“The World’s Most Notorious Illegal Spammer” Goes to Jail

UPDATE: November 24, 2009 – 12:30 p.m. Pacific

Posted by Tim Cranton 
Associate General Counsel

The Justice Department’s prosecution of Alan Ralsky, the self-proclaimed “Godfather of Spam,” was brought to a successful conclusion yesterday when U.S. District Judge Marianne O. Battani sentenced Ralsky to 51 months in prison for conspiring to commit wire fraud, mail fraud and to violate the CAN-SPAM Act.

Judge Battani also sentenced three of Ralsky’s co-conspirators to prison terms ranging from 32 months to 51 months in federal court in Detroit. 

The full details are contained in a press release issued yesterday by the Department of Justice.

As we blogged in June (see below), Microsoft’s Internet Safety Enforcement Team became aware of Ralsky’s network in 2004 and documented evidence of spam e-mails and botnets used to advance “pump and dump” stock manipulation schemes.  Microsoft turned the evidence over to the Department of Justice and supported the government’s three-year investigation, which was led by the FBI with assistance from the U.S. Postal Inspection Service and the Internal Revenue Service Criminal Investigation Division.

 

Yesterday’s sentencing is a significant success and sends a clear message that the courts take this type of illegal conduct seriously.  Thanks to the diligent efforts of law enforcement and prosecutors, even the most successful and sophisticated spammers may find themselves behind bars for a very long time.

We congratulate U.S. Attorney Terrence Berg and the many law enforcement agencies involved on the successful resolution of the case, and we remain committed to working with law enforcement worldwide to help protect the integrity of the Internet and safeguard our customers.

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Posted by David Bowermaster 
Administrator, Microsoft on the Issues

Earlier this week it was widely reported that Alan Ralsky, a 64-year-old Michigan man that a federal prosecutor described as “the world’s most notorious illegal spammer,” pleaded guilty to conspiracy to commit wire fraud, mail fraud and CAN-SPAM charges.

The guilty pleas from Ralsky and four co-defendants are a credit to the hard work and dedication of U.S. Attorney Terrence Berg and trial attorneys Thomas Dukes and Mona Sedky Spivack, the prosecutors in the case, as well as the many law enforcement officials who helped conduct the complicated investigation, which included defendants from Canada, China and Russia.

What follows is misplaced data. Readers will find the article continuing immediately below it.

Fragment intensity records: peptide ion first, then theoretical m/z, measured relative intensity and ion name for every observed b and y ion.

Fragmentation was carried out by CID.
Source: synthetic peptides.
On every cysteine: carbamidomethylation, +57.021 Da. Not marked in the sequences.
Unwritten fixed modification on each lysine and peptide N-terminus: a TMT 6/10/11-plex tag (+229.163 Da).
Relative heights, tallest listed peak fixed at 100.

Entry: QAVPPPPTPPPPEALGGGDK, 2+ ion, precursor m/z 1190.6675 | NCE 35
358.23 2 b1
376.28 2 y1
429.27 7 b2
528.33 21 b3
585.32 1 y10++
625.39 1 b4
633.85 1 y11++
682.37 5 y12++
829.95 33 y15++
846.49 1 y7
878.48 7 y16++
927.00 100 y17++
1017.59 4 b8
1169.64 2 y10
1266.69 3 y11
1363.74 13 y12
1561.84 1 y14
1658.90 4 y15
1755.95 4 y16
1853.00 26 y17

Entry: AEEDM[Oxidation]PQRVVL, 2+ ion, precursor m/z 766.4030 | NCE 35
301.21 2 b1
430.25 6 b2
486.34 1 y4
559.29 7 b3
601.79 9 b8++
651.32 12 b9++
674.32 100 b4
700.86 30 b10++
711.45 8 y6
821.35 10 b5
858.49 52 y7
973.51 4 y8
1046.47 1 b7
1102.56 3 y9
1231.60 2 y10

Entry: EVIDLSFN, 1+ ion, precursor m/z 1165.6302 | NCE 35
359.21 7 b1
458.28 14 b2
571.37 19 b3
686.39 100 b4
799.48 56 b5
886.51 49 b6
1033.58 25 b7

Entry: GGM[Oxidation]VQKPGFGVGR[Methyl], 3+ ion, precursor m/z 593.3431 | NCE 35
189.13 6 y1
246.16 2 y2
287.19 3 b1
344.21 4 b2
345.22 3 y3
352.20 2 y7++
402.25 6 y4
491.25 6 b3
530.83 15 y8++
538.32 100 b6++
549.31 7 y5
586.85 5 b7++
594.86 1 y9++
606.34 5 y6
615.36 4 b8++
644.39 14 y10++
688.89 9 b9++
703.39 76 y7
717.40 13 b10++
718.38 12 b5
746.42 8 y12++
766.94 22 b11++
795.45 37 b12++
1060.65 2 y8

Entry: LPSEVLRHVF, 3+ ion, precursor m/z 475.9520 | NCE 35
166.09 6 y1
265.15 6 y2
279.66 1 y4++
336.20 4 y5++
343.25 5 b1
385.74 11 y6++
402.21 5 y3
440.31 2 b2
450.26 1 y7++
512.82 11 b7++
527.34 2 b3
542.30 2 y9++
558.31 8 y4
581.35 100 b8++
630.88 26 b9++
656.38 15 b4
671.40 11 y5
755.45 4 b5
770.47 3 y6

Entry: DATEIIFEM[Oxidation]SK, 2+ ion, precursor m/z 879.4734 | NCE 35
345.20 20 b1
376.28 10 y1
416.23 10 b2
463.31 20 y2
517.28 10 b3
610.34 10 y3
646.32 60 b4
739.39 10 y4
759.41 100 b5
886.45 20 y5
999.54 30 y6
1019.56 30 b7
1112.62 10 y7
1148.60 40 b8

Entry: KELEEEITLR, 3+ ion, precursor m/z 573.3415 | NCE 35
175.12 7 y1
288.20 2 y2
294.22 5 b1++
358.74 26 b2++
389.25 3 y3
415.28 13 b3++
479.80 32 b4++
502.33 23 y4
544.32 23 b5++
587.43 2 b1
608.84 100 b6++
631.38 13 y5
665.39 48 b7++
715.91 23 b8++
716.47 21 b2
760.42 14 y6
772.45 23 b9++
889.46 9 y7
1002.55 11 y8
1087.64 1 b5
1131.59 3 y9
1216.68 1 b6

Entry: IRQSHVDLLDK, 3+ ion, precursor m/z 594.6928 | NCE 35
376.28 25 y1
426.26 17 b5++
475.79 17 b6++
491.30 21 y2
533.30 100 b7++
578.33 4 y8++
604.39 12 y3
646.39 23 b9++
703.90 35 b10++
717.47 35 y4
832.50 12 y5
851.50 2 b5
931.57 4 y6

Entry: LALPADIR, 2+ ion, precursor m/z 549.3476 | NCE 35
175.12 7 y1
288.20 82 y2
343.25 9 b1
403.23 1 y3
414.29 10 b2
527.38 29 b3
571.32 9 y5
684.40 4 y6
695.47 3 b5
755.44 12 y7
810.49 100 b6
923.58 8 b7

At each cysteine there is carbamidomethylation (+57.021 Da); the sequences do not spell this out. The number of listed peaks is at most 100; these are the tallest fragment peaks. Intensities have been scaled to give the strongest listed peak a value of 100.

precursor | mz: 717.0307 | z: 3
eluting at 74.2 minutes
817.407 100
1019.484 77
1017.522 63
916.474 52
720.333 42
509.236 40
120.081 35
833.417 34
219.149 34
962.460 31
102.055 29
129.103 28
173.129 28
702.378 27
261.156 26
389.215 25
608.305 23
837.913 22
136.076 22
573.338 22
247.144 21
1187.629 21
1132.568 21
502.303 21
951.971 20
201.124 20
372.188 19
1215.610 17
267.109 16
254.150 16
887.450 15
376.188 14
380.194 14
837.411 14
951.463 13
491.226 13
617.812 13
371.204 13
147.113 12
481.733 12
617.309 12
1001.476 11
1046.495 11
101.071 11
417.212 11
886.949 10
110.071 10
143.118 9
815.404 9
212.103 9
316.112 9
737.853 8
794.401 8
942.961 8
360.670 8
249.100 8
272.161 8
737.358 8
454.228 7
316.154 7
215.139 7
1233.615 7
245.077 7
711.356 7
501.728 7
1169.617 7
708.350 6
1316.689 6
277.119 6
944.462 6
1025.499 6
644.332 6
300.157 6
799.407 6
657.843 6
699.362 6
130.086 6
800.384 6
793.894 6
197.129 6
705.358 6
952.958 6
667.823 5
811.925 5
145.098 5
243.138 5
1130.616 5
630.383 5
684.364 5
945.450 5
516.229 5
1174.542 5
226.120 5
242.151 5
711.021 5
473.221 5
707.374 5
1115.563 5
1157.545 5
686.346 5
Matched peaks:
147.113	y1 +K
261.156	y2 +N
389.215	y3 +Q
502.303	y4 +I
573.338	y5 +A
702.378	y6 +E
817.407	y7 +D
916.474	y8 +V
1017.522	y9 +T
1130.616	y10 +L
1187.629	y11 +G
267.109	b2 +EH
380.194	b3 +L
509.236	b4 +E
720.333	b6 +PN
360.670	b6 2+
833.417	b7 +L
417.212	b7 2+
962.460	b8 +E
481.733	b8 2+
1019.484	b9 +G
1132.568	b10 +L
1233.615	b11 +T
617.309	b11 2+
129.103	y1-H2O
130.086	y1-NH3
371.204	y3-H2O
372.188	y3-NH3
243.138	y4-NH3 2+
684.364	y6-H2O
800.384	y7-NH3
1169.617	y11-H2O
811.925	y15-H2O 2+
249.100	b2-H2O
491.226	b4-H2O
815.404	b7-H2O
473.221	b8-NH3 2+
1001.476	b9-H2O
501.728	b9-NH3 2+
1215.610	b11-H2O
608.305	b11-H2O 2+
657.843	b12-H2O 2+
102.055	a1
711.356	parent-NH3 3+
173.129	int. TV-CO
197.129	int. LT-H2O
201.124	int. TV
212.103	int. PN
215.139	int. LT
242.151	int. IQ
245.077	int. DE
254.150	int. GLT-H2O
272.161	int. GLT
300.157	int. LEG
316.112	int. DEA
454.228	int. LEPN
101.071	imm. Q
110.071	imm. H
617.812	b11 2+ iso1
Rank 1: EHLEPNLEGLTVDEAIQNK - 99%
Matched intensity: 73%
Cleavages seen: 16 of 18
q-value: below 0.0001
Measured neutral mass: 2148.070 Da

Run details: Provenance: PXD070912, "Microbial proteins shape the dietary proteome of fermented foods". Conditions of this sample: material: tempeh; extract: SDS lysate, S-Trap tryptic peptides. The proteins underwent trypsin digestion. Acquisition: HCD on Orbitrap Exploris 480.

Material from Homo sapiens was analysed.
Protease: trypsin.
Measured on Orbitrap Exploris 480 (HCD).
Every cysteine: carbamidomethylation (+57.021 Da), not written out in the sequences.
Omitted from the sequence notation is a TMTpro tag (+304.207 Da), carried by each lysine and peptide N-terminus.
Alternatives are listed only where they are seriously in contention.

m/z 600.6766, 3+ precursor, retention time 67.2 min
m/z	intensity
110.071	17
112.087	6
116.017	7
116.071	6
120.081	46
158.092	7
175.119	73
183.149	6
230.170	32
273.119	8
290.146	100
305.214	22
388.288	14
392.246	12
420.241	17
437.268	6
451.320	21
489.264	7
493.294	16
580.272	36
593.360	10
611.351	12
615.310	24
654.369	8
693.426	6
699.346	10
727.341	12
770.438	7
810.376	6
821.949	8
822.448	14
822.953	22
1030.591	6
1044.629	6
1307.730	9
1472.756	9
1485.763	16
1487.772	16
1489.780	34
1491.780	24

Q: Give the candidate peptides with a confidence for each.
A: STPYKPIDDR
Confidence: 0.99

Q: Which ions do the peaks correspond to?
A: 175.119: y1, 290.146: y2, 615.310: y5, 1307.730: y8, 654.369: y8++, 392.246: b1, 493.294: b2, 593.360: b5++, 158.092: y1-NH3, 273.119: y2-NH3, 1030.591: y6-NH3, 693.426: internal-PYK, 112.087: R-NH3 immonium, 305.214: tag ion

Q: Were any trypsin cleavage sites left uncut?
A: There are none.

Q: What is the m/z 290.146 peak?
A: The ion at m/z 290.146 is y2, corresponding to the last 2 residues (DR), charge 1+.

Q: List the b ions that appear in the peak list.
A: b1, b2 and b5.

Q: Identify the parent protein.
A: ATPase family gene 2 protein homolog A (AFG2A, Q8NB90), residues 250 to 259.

For years, Microsoft’s Internet Safety Enforcement Team has been actively investigating spam attacks, particularly attacks that are either done fraudulently in our name (i.e. pretending to be from Microsoft) or targeting our customers (like spamming Windows Live Hotmail customers). 

Some of our early work led to a $7.8 million civil judgment against Robert Soloway in 2005, and ultimately helped federal prosecutors in Seattle obtain a guilty plea from Soloway on fraud charges related to his alleged junk e-mail operations.

While tracking the activities of Soloway and other prominent spammers, our Internet Safety Enforcement Team, led by Associate General Counsel Tim Cranton, became aware of Ralsky’s network in 2004 and found evidence about both their operations and activities, including illegal spam such as stock “pump and dump” spam sent to our Windows Live Hotmail customers.    

As the press coverage explains, between 2004 and 2005, Ralsky and his cohorts sent millions of spam e-mails per day that included pitches for everything from mortgages to penny-stock scams.

As we normally do when we find evidence of potential criminal activity involving our networks or against our customers, we referred the evidence to the Department of Justice. We are pleased to have supported the government’s efforts in this case and remain committed to working with law enforcement worldwide to help protect the integrity of the Internet and safeguard our customers.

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